Indigenous teachings and resources

Here you will find information about teachings conducted in the Faculty of Health, details on Indigenization across our buildings, and other resources on- and off-campus.

Visit Indigenous initiatives to learn more about our commitments and actions in the Faculty.

Mallot resting on drum

Indigenous learning circles

Indigenous learning circles (kinnomaage waawaanoon) are centred around sharing traditional knowledge, wisdom, and history on various topics. Led by our Indigenous Knowledge Keeper, Myeengun Henry, the teachings are guided by group participation.

Come with an open heart and mind on a drop-in basis for these one-hour events.

Thirteen Grandmother Moons series

Join us starting January 26, 2023 for the Thirteen Grandmother Moons (Madauswe Shi Sin Swe Nokimis Geezis) learning circle series. We will be covering teachings from each of the thirteen months in the lunar calendar, which differs from the twelve months in the Gregorian (western) solar calendar. The Learning Circle series will take place in the Indigenous Gathering Space, LHI 3701.

Dates for the whole series:

Thursday, January 26, 2023 2:30 - 4:00 p.m.

Wednesday February 8, 2023 2:30 - 4:00 p.m.

Wednesday March 1, 2023 2:30 - 4:00 p.m.

Wednesday March 8, 2023 2:30 - 4:00 p.m.

Wednesday March 22, 2023 2:30 - 4:00 p.m.

Wednesday April 12, 2023 2:30 - 4:00 p.m.

Previous Indigenous learning circles

Indigenization in our spaces

Part of our commitment to reconciliation includes creating spaces that respect and embrace Indigenous knowledge and culture.

Six people act as flag bearers and drummers stand around a cedar tree. Audience members are standing behind.

Indigenous sacred items

Two Row Wampum Belt

Two Row Wampum belt

Location: Health Expansion (EXP) foyer - outside of EXP 1689

This replica Two Row Wampum belt was presented to the Faculty of Health on June 20, 2022, to mark a commitment toward reconciliation and an environment that invites and respects Indigenous ways of knowing.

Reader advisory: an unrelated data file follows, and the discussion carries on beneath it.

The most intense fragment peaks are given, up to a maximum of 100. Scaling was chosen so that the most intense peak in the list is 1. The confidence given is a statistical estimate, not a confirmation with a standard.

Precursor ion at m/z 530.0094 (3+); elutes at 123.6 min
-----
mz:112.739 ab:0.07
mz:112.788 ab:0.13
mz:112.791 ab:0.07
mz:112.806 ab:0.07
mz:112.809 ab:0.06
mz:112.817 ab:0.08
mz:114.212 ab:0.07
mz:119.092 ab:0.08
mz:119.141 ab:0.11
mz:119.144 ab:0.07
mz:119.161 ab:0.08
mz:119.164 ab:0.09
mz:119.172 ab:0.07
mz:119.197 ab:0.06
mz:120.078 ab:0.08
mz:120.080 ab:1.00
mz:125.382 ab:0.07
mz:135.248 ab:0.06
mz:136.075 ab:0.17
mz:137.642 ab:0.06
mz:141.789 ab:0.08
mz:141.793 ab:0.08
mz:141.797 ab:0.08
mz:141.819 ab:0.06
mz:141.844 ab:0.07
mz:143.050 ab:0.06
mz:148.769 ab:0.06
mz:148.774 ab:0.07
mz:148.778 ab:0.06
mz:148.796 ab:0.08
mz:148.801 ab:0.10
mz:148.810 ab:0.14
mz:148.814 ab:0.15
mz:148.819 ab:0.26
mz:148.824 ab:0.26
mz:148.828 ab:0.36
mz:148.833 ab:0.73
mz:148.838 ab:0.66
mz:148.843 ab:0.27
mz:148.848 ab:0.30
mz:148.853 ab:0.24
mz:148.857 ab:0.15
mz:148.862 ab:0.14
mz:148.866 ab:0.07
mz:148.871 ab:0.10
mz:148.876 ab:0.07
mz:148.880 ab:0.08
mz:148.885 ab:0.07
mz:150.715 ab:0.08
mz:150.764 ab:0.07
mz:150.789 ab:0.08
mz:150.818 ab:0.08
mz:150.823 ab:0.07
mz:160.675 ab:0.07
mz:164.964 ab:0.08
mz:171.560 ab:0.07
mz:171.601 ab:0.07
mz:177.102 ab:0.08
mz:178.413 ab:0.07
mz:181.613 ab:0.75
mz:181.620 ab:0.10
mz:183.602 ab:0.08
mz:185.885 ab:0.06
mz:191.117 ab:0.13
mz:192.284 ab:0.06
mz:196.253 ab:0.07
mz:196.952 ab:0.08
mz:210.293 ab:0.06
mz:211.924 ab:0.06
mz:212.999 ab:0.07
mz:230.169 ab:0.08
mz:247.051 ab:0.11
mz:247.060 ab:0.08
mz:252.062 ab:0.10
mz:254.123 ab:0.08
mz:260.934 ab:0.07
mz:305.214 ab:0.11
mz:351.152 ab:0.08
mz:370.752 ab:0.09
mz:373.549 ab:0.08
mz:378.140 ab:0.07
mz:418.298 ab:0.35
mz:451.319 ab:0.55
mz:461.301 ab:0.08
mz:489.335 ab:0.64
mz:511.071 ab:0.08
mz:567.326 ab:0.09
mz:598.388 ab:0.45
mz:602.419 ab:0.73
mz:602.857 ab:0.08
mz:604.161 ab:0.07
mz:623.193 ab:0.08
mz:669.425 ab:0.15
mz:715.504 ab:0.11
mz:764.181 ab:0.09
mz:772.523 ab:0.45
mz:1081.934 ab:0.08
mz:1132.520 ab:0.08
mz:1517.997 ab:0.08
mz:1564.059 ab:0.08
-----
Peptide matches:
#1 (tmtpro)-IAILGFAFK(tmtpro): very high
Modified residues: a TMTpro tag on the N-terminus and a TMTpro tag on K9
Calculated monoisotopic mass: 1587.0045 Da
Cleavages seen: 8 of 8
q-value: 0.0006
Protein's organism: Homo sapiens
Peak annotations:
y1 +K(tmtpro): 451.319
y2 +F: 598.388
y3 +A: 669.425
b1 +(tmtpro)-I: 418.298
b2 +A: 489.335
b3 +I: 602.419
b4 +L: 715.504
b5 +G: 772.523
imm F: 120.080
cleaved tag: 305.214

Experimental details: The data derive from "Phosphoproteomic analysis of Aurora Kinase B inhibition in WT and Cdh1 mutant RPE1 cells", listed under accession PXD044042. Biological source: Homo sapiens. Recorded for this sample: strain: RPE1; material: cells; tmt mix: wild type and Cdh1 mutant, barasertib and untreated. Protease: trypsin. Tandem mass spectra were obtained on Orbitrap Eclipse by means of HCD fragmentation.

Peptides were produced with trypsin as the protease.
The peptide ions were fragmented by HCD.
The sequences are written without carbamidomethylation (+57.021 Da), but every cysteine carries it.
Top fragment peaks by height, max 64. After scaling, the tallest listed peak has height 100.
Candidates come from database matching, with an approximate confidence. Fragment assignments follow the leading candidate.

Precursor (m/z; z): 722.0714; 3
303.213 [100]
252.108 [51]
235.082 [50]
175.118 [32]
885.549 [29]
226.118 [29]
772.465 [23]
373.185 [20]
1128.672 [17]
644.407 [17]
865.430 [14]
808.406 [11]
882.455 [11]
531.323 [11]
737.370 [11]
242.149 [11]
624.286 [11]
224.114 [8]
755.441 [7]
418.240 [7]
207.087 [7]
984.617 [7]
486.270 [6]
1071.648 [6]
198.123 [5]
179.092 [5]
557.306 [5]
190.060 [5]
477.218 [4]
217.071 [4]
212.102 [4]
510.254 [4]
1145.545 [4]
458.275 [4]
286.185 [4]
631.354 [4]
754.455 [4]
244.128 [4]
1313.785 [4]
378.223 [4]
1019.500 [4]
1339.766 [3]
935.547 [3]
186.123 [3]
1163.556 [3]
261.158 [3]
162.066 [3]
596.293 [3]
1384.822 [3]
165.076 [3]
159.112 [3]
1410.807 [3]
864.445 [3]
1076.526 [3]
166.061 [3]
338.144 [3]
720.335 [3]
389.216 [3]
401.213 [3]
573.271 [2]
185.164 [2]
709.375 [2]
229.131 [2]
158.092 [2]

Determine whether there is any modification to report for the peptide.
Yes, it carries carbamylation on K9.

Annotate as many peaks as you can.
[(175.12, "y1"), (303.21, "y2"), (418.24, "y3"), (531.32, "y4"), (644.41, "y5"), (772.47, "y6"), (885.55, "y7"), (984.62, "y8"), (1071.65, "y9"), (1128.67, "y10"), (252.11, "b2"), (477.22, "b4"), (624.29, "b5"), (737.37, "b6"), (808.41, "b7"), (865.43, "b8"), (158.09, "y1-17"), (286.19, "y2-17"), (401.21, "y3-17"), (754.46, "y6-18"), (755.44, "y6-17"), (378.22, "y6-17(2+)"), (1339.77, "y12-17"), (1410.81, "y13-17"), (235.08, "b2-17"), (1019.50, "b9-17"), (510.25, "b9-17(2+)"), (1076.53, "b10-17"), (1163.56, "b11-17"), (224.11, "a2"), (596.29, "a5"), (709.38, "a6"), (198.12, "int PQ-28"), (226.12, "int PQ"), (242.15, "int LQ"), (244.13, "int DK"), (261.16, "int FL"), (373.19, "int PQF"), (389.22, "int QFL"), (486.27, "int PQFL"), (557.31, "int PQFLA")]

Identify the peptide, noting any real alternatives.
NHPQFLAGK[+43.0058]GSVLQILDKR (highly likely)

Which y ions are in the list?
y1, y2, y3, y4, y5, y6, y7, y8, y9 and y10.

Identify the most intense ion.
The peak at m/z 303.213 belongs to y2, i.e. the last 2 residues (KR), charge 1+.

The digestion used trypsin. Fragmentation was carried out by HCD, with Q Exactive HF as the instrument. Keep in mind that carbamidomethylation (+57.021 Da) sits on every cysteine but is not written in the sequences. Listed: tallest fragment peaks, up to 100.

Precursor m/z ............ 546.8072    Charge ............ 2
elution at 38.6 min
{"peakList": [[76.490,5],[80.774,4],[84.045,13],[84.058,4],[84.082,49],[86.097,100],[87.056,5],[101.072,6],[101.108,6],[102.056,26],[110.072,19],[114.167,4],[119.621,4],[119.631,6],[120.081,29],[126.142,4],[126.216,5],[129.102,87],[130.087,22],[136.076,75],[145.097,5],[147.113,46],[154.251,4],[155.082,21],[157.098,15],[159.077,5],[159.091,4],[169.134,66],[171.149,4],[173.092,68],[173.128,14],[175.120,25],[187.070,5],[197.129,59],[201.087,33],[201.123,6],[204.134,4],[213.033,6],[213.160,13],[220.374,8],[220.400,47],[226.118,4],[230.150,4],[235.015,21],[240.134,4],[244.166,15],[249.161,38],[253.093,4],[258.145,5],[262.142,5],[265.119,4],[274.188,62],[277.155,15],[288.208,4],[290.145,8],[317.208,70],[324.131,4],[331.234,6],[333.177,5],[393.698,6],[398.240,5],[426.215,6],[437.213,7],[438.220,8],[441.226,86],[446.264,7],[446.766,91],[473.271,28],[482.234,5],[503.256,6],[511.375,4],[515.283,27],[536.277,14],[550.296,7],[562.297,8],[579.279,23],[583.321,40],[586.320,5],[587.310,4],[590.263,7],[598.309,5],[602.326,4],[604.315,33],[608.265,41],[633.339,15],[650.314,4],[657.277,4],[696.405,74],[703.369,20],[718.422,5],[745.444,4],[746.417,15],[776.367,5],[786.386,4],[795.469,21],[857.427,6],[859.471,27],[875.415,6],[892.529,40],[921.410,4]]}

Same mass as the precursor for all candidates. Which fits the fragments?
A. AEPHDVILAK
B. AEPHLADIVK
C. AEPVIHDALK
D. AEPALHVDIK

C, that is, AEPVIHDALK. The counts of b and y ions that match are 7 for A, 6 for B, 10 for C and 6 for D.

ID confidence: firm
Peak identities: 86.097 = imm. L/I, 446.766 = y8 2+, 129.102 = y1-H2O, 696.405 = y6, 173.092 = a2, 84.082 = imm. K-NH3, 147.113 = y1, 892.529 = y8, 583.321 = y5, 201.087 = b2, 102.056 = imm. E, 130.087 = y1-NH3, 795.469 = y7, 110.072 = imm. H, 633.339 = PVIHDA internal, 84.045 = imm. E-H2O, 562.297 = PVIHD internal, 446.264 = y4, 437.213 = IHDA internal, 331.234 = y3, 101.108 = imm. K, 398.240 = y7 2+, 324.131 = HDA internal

First established in 1613, the Two Row Wampum is one of the oldest treaty relationships between Indigenous peoples and European settlers, specifically the Haudenosaunee and Dutch peoples.

Learn more about the meaning of the Two Row Wampum

Cedar tree

Cedar tree

Location: B.C. Matthews Hall (BMH) courtyard

A cedar tree was jointly planted by Dean Lili Liu and Indigenous Knowledge Keeper Myeengun Henry on June 20, 2022, as part of the Faculty of Health Commitment Ceremony to signify action towards reconciliation. 

Cedar, along with tobacco, sweetgrass, and sage are the four sacred medicines used by Indigenous people for healing and ceremony. 

Learn more about the four medicines

A medicine wheel on a table with the colours white, yellow, red and black

Medicine wheel

Location: B.C. Matthews Hall (BMH) 3119

This 127 centimetres (50 inches) medicine wheel is located in the centre of the Faculty's boardroom table for all to see.

Although the interpretation and meaning behind the medicine wheel vary, it is used to conceptualize health and wellbeing. The circle demonstrates the interconnectedness of life across the four dimensions.